Customer satisfaction is impacted by so many elements that it can be difficult to decide what to work on first. A recent BusinessWeek article suggested that the fastest way to increased productivity and profitability was to improve employee engagement. While true, employee engagement is about much more than squeezing every last drop of productivity from your people and is more than a management fad. Employee engagement is a shared responsibility between employee and employer. Both must work together to find the right position for the skills (and passion) the employee brings. Failing to find that right position weighs heavily on an individual’s morale and takes a toll on company profitability like an unseen cancer.
Identify Passion – It begins with employees. Know thyself. Sadly many people don’t know what they like to do. With their constant barrage of “Top 10 Professions” and “Fastest Growing Jobs” lists, the media don’t help matters. Parents, mentors, advisors steer people towards money rather than towards a passion. I have a friend who became an architect because he liked to draw. Success in that profession meant that he quickly moved into project management which he disliked more and more each year. Years later he began drafting again – and loved it! Had he identified his passion as drawing (rather than architecture) sooner, his engagement level would have been higher and his sense of self-fulfillment would have been richer.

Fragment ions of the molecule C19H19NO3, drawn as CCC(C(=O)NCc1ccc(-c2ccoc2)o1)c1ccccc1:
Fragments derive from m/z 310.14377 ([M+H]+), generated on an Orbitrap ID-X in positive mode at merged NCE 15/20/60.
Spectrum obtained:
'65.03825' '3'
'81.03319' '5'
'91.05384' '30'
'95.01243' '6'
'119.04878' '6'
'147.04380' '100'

Be a Matchmaker – Employees learn only so much about a company in the interview process. Later the real learning begins. As your experience increases you may recognize unaddressed problems or spot untapped opportunities. When this happens be bold about finding ways to match your passion with the company’s need(s). If you’ve chosen the right company (i.e. a company that believes and operates as if your success contributes to their success) your decision to change will be supported. A word of warning to the novice: be aware that because the company hired you to fulfill a need they may not support frequent employee-shuffles.
Make Courageous Decisions – As you continue to contribute to your company you may find that your passion evolves. Or you may find that the position fails to inspire your passion. Either way, as your job passion wanes, you owe it to yourself to make a move. One sure sign that courage is required is to examine your experience of time. The saying “time flies when you’re having fun” is a good guide to judge whether or not you are working at your passion. If time drags, and you’re having no fun… you get the idea.
Recognize that the very need for courage presupposes the existence of fear. In my work, I see two primary obstacles employees fear. First, after employees develop personal relationships with people in the company their loyalty to themselves may dip as they rationalize how much people depend on them. Second, personal financial concerns may cause people to delay finding their passion.
The pivot point of being an engaged employee is to find ways to make your passion your work. If you can’t do that, then be prepared to leave, be prepared for time to fly, and be prepared to succeed.